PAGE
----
Perhaps you ask, can we afford it? First, if you have a basic income guarantee, all other income programs can begin to be phased out. If every citizen receives a subsistence-level income, Social Security for retired Americans can certainly be trimmed. But on a deeper level, of course we can afford it. Even though most Americans are working harder for less money and with less job security than their parents did, technology has made us so much more productive than we were in their day. We should live like kings, not serfs. The notion that labor-saving productivity gains will make the next generation poorer than the previous is deeply disturbing. A basic income is redistributive, shifting purchasing power down the economic scale, but considering how much richer our society as a whole is than it was a generation ago, and considering how little of that wealth has trickled down to the average American, that isn’t a bad thing.
Maybe the biggest plus of a Basic Income Guarantee, other than solving capitalism’s demand dilemma now that debt-fueled consumption is past its sell-by date, is that it will restore workers’ bargaining power. I recently read a brilliant essay by Connor Kilpatrick on libertarianism. He closed his article explaining why libertarians have such antipathy to the welfare state:
First, they’ll talk about the deficit and say we just can’t afford entitlement programs. Well, that’s obviously a joke, so move on. Then they’ll say that it gives the government tyrannical power. Okay. Let me know when the Danes open a Guantánamo Bay in Greenland.
Here’s the real reason libertarians hate the idea. The welfare state is a check against servility towards the rich. A strong welfare state would give us the power to say Fuck You to our bosses — this is the power to say “I’m gonna work odd jobs for twenty hours a week while I work on my driftwood sculptures and play keyboards in my chillwave band. And I’ll still be able to go to the doctor and make rent.”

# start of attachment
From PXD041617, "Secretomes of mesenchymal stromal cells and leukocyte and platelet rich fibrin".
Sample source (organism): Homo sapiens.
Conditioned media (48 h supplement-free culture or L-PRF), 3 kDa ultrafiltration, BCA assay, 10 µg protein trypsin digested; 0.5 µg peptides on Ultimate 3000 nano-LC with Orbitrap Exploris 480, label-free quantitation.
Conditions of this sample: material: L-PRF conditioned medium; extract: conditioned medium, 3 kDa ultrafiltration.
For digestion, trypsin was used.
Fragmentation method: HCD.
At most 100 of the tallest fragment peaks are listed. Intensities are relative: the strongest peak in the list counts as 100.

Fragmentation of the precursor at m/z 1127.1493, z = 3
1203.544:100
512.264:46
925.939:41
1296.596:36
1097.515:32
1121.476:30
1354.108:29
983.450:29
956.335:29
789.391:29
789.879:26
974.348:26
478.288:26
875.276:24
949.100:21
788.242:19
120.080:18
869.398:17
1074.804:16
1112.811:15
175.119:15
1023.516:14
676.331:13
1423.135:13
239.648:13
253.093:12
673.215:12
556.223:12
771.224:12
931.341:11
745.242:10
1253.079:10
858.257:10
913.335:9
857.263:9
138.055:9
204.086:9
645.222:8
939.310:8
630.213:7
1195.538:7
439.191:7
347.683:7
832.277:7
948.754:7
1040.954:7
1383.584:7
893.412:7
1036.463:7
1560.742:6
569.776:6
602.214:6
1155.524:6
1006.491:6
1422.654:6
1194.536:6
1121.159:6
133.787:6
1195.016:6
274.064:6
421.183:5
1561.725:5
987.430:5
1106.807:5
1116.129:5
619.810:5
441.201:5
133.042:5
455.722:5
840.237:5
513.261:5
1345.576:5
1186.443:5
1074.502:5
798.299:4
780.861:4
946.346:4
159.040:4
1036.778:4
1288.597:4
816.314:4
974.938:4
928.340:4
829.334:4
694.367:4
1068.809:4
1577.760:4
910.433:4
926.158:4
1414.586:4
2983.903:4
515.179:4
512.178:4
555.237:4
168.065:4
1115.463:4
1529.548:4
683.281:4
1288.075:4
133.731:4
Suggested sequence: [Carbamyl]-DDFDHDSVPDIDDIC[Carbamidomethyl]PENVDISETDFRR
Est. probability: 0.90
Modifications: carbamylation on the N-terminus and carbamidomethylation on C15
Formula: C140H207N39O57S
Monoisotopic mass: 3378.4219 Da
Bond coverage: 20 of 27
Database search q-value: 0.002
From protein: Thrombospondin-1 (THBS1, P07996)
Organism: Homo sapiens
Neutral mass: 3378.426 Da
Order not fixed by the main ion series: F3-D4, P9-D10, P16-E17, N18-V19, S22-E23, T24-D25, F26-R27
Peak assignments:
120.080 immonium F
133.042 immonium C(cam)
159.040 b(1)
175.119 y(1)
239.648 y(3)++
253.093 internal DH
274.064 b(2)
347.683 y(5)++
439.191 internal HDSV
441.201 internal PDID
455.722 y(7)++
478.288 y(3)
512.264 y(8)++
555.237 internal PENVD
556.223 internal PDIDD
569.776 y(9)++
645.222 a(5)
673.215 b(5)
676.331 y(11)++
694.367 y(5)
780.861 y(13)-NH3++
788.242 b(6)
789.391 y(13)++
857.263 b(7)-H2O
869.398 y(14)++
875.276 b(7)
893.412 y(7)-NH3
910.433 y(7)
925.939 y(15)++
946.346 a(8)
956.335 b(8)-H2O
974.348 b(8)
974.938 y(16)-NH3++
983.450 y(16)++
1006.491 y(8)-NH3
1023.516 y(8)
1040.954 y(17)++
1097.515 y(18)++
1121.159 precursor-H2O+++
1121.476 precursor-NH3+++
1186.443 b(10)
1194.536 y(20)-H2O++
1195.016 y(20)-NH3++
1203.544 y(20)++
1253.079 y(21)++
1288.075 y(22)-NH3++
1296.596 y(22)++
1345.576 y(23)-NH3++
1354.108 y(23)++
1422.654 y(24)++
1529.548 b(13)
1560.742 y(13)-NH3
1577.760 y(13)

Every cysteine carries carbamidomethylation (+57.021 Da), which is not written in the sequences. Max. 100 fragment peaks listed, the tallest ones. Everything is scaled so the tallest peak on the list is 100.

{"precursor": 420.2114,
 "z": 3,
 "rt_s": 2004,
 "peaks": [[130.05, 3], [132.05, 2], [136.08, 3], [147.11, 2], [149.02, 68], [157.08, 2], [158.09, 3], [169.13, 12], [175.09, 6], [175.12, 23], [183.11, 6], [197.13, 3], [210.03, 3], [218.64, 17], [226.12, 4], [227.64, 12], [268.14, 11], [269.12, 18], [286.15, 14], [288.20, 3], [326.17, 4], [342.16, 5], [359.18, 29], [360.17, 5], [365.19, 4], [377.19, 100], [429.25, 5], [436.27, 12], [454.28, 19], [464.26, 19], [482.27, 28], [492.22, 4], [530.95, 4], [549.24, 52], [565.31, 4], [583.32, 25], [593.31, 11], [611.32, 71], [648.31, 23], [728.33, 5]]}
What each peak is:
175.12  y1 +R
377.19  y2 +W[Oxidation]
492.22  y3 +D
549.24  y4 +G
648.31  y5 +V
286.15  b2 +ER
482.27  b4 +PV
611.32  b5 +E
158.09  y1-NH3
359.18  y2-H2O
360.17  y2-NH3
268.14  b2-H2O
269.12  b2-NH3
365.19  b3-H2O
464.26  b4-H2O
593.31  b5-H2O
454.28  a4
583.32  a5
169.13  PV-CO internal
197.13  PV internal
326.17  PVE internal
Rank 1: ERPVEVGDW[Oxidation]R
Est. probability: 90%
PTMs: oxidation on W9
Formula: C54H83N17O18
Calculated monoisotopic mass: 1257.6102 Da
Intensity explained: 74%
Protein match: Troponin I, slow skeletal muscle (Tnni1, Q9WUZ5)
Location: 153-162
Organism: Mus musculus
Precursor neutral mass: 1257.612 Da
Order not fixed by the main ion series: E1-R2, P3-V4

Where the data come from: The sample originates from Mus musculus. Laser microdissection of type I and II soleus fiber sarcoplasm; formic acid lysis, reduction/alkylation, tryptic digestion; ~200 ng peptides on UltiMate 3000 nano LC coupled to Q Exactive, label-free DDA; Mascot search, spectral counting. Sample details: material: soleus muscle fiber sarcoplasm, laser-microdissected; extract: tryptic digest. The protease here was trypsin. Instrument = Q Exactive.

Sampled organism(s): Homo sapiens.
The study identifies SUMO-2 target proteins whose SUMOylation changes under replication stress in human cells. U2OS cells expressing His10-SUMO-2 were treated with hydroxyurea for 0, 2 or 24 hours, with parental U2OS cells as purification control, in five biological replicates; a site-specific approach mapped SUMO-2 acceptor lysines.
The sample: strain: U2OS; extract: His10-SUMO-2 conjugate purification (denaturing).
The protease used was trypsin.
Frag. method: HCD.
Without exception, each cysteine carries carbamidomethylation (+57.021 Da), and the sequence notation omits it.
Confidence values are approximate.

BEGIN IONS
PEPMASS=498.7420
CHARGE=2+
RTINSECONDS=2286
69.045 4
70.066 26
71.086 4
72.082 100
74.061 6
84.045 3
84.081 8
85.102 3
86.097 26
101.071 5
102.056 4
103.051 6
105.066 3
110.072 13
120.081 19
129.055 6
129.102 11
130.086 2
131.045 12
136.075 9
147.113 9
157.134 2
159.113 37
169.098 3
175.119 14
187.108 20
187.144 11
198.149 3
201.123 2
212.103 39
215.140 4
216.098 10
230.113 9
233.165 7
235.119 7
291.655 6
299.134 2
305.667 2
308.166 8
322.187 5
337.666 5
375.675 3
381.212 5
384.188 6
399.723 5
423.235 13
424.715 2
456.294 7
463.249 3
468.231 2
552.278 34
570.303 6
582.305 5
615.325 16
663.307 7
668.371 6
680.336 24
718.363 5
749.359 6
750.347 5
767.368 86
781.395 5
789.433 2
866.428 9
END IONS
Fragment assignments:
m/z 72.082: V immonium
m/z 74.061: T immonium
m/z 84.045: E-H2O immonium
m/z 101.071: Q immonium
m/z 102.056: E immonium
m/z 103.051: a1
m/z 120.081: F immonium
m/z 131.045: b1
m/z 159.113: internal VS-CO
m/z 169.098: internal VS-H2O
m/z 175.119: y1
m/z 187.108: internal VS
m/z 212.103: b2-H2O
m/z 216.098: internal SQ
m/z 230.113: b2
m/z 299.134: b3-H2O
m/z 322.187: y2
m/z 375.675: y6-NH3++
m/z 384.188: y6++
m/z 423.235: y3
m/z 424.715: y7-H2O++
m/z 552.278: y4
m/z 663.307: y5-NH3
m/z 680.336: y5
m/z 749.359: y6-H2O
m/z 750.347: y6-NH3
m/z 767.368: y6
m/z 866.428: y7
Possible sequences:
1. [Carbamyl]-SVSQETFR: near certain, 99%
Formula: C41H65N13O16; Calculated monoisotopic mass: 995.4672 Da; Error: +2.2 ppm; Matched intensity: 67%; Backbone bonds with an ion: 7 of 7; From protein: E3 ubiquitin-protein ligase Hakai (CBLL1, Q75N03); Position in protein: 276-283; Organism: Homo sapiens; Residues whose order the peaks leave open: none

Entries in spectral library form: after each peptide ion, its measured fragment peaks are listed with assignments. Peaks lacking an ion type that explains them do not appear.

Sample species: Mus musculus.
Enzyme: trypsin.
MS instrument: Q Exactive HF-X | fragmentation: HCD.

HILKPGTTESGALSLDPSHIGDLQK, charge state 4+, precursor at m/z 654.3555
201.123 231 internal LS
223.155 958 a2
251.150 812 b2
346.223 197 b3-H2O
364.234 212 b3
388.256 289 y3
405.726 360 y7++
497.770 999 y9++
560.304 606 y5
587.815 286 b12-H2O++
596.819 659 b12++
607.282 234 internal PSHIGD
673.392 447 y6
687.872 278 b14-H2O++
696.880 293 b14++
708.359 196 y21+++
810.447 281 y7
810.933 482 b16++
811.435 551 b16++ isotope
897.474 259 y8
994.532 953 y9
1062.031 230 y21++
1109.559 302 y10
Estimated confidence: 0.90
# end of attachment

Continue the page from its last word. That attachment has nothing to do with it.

Sounds like freedom to me.
Supply shocks are intractable. Just wanting to feed the hungry does not create more grain during a famine. Demand problems, thankfully, can be solved with mere political will. We are a rich society, richer than our grandparents ever dreamed possible. Let’s live like it. We should be more prosperous than our parents were. Let’s make it so. The only reason standards of living are not improving is that productivity gains go almost exclusively to the top one percent. The only reason the economy is stagnant is because the average American doesn’t have enough money in his or her pocket. A Basic Income Guarantee solves both problems.
We can restore our middle class.
Call your Congressman.
Demand a Basic Income Guarantee for every American.
Tom Streithorst is currently working on a book on how the incredible productive power of capitalism and technology have the potential to bring us all prosperity and happiness, but so far, we keep screwing it up.
Tom Streithorst has been a union member, an entrepreneur, a war cameraman, a commercials director, a journalist. These days, he mostly does voiceovers and thinks about economic history. An American in London, he’s been writing for magazines on both sides of the pond since 2008. He is currently working on a book on how the incredible productive power of capitalism and technology have the potential to bring us all prosperity and happiness but so far, we keep screwing it up. He also writes a regular column about economics at pieria.co.uk.